The Sheik's Kidnapped Bride(Desert Rogues, Book 1)(24) by Susan Mallery
The two fitters finished their work. Dora took the moment of freedom to step out of the changing room and go find Khalil. What had he been doing all this time?
She made her way into the front of the showroom and saw him speaking with a young woman. At first Dora thought she was one of the salespeople—she was too short to be a model. Then Dora realized their conversation wasn’t the least bit casual.
As she watched, her controlled, elegant husband put his hand on the woman’s shoulder and pushed her away from him. The woman, her long, dark hair swaying down to the middle of her back, glared at him and spoke. Dora was too far away to hear their words, but she read the anger in the woman’s body language. Rage surrounded her like a venomous cloud.
Khalil gestured. The woman shook her head, then, as if she’d just caught the scent of something unpleasant, she froze and turned.
Instinctively Dora took a step back. But it wasn’t enough. The young woman stared at her. She was so beautiful that Dora’s breath caught in her throat. Her perfect features were marred only by the look of pure hatred in her large, expressive eyes. For a moment, Dora thought her life was in danger. Then Khalil took the woman’s arm and led her out of the boutique. Dora moved toward them, wanting to ask him who the woman was, but before she got close enough, Babette had cornered her.
“Your Highness, you must try on the rest of the shoes.”
Dora nodded, but promised herself she wouldn’t forget to speak with Khalil later.
“Khalil, who was that woman in the store?” Dora asked as the limo drove them from the hotel to the airport where Khalil’s private jet waited. “The pretty one you were speaking with so intently.”
Khalil thought about pretending he didn’t know what she meant, but he knew her well enough to know that she wouldn’t be easily distracted.
The pretty one, he thought with faint humor. Amber would be most insulted by the inadequate description. She wasn’t merely pretty—she was a goddess…and a snake.
“She is of no importance,” he told her with a smile. “A friend of the family. Her father works in government. I told her about our marriage.”
“She didn’t seem very happy about it.”
Khalil thought of Amber’s shriek of rage and her threats to both him and Dora. “She was surprised, nothing more.”
He spoke easily because the lies were all Dora needed to know. The fact that Amber had gone for his eyes, then had called him names even he hadn’t realized she’d known wasn’t anything his wife needed to hear.
His wife. He looked over at the quiet stranger he’d married. She might not be as lovely as Amber, but in every other way she was Amber’s superior. If he’d had any doubts, the chance—or perhaps not-so-chance—encounter with his ex-fiancée in the salon had taken care of them. Dora would learn the duties of her new position quickly. She would be loyal, loving, and would never cause a scandal. If he were lucky, she might even grow to be more pliable with time.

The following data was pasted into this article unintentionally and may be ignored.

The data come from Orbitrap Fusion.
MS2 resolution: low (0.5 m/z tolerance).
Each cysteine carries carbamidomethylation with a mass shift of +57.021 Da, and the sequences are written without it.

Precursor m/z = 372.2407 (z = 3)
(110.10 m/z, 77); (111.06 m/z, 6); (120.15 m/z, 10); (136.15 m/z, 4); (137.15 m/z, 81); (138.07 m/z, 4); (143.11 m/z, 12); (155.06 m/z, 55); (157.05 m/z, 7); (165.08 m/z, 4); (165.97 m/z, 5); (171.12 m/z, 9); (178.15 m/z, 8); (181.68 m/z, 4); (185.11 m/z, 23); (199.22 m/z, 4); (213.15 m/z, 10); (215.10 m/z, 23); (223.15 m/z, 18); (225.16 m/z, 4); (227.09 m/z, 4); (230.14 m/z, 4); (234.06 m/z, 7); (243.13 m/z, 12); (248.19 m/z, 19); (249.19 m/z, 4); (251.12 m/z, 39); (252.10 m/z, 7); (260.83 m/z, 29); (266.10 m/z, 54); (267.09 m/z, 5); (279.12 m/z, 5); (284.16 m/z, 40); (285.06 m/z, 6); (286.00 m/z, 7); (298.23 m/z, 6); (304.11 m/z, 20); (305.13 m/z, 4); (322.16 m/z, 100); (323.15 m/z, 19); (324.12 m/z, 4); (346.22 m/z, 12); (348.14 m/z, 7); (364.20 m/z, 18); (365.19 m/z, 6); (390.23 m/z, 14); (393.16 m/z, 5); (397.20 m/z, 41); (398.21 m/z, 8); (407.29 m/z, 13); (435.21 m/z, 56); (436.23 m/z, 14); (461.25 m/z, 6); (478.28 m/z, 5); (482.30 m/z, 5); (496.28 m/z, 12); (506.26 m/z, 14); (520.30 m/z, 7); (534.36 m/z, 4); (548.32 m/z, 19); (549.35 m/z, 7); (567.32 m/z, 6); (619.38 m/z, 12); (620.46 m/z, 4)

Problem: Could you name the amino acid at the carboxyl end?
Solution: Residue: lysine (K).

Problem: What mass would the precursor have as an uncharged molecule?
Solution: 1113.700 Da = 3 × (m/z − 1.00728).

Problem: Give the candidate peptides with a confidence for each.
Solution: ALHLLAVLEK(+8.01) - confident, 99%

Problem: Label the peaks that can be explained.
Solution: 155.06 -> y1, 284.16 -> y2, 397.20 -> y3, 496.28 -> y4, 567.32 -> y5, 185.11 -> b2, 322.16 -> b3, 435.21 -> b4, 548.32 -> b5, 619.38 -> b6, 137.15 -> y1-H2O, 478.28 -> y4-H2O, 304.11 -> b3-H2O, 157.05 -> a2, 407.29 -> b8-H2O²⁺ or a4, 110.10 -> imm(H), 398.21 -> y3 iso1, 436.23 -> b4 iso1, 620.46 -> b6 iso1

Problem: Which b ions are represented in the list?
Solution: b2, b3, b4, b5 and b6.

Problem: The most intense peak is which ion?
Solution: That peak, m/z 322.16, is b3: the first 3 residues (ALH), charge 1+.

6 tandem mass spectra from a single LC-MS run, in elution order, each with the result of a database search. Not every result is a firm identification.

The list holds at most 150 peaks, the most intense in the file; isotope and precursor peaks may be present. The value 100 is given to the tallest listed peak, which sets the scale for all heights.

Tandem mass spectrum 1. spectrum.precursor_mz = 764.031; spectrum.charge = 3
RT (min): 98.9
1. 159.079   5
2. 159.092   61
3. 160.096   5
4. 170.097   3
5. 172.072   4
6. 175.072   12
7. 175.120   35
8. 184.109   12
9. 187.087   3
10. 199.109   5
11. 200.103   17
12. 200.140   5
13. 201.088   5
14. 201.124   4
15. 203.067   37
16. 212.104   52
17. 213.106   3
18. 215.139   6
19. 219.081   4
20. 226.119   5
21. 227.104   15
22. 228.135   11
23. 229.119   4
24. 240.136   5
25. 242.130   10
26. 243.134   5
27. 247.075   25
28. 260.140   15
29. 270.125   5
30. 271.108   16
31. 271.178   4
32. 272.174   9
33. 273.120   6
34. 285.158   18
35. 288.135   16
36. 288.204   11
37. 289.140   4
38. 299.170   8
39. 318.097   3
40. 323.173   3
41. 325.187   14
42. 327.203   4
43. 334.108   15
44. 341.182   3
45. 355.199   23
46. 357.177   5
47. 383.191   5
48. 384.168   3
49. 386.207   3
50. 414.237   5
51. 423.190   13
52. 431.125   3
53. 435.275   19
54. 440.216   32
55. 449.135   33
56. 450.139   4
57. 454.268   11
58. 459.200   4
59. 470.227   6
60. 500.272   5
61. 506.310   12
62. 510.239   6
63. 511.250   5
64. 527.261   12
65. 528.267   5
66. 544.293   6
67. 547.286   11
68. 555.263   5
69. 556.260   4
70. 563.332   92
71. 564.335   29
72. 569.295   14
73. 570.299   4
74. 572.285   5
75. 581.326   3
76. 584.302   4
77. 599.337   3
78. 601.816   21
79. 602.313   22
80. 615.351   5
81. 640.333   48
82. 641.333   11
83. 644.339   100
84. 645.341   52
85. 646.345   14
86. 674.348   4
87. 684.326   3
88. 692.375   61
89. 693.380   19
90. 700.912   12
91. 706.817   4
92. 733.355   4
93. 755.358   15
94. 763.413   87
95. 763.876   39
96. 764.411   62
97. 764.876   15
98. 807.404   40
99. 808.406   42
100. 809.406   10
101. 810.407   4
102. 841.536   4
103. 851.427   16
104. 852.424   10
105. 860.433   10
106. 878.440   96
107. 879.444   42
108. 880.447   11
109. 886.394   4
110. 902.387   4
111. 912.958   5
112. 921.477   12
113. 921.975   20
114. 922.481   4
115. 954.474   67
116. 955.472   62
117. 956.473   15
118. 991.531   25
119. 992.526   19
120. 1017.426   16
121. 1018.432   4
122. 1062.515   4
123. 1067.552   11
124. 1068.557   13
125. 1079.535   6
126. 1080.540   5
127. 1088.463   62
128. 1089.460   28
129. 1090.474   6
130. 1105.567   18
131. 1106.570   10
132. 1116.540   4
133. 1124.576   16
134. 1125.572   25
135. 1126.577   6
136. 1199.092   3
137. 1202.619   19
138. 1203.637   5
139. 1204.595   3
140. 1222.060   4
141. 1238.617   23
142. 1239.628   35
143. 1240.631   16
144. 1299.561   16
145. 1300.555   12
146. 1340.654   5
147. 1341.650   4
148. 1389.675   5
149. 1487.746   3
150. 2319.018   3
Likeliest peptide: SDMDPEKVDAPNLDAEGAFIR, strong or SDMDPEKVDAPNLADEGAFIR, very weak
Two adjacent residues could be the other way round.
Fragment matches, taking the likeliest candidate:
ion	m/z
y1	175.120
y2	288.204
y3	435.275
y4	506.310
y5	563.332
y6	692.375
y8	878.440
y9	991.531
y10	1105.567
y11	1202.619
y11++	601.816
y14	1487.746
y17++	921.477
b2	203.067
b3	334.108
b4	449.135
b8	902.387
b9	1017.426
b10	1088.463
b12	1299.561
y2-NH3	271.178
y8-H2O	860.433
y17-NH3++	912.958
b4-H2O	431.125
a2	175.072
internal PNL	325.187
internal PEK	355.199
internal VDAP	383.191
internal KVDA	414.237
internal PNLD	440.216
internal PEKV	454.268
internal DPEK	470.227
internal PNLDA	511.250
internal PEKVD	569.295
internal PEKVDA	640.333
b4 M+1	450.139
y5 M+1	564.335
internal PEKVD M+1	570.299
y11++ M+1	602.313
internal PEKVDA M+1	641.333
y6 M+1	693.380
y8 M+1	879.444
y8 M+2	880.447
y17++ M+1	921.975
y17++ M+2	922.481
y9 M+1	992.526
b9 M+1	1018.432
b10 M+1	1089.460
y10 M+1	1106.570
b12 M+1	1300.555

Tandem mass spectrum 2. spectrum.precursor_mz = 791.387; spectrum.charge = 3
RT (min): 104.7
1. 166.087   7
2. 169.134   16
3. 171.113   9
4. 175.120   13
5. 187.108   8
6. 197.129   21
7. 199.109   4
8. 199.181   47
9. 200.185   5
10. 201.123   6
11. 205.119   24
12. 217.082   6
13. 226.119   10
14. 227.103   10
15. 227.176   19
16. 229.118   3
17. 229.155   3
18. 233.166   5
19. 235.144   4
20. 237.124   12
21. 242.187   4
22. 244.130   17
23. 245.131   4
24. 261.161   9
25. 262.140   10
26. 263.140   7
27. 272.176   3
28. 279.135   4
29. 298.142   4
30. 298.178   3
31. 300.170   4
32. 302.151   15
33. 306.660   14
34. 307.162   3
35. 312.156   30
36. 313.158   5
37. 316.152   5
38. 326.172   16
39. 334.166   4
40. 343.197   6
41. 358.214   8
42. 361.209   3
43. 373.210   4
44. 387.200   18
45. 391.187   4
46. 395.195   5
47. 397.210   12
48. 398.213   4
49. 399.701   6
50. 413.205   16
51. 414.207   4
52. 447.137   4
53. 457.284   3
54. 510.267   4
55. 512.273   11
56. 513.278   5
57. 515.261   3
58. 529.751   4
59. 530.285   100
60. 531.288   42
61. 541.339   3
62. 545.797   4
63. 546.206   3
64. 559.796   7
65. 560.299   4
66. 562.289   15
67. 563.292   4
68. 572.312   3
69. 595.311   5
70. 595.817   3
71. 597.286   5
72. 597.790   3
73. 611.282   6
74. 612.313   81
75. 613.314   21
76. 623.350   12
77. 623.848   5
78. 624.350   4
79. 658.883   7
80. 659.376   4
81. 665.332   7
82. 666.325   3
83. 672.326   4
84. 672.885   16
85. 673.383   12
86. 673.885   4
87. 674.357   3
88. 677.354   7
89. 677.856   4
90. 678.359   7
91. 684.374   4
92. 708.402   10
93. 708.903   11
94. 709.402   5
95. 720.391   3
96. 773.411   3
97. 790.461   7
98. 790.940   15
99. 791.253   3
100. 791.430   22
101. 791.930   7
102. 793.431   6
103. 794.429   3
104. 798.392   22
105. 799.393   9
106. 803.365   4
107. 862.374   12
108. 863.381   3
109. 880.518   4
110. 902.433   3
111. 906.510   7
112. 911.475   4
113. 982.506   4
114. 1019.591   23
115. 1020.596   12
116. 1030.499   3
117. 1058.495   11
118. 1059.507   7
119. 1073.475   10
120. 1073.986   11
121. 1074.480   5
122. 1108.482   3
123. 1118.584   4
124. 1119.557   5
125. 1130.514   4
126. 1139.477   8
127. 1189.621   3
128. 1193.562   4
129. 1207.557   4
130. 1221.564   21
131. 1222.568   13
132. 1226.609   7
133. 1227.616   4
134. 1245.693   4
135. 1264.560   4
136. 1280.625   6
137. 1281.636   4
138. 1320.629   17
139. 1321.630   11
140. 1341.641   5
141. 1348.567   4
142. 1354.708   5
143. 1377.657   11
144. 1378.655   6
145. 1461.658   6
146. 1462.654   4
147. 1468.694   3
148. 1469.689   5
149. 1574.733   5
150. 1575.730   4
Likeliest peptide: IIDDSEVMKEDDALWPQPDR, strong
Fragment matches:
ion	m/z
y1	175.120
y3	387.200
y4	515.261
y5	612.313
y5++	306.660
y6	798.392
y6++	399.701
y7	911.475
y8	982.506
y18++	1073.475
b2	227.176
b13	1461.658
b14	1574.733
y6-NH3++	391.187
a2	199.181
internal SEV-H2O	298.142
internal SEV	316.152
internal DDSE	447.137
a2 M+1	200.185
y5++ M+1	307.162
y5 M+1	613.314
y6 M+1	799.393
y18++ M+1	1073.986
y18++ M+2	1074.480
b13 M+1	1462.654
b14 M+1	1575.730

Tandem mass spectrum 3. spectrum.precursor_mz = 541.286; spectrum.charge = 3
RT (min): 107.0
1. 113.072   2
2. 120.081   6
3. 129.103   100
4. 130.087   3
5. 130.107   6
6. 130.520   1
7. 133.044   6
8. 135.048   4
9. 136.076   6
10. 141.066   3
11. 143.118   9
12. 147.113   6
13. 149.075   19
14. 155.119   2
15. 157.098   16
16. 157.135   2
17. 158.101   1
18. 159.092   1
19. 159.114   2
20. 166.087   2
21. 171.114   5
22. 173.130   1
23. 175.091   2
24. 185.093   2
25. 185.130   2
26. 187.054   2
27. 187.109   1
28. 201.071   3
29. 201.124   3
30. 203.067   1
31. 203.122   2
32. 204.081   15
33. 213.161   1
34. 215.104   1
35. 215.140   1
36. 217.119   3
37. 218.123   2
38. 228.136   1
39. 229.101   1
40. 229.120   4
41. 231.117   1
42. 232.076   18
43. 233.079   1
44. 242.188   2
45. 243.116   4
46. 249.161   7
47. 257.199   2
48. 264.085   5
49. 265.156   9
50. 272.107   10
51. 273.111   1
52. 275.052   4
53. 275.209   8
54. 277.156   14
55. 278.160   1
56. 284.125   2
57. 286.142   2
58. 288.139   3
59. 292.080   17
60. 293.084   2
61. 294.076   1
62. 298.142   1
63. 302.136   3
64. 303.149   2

He reached over and took her hand. “I’m happy to have married you,” he told her.
She gave him a slightly shaky smile. “I’m glad.”
He squeezed her fingers, then released her. Yes, he’d been fortunate to find a way out of his dilemma, and he’d found an adequate substitute as well. It had been a very successful trip.
Dora stared out the window of Khalil’s jet, but the terrain below was as unfamiliar as a moonscape. She didn’t know enough about the region to be able to tell where one country ended and another began, and unlike her school atlas, the different areas weren’t neatly color-coded. She could only stare and wonder if they’d crossed into El Bahar yet.
The trip was too long, she thought, trying to hold panic at bay. She’d had too much time to think, especially when Khalil had dimmed the cabin lights, stretched out in his comfortable seat and fallen asleep. Now they were within a few minutes of landing, and she desperately wanted to tell him that she’d changed her mind.
She glanced to her left and saw Khalil lost in a report on waste management. He’d slept for most of the eleven-hour flight, then had awakened in time to eat breakfast, shave and change into a clean shirt. She looked at her own wrinkled dress and wished she’d thought to bring something to put on before they landed, but she hadn’t and all her luggage was stowed in the belly of the jet.
I’m fine, she told herself, even though she didn’t believe the words or the sentiment behind them. She wasn’t fine, she was terrified. What on earth was she doing here?
In a panic, she reached for the air phone tucked neatly into her armrest. Then she paused. Who was she going to call? She hadn’t seen her father in twenty years, and her mother had passed away the year Dora had turned twenty-five. There weren’t any other relatives. As for friends, most of them were more acquaintances than people she would feel comfortable confiding in. Besides, what was she going to say? That in day two of her marriage, she was having serious second thoughts? That she was terrified about leaving her country behind and moving to El Bahar?
She dropped her hand back to her lap and sighed. She was going to have to get through the next few days without doing anything rash. In time, the situation would settle down, and she wouldn’t feel so lost in unfamiliar territory.
She looked at Khalil again and saw that he was still reading the same page of his report. Was he distracted as well? Was he having doubts? She desperately wanted to ask him, but then she decided she was afraid of the answer. What would she do if he said yes, that he wasn’t sure, either?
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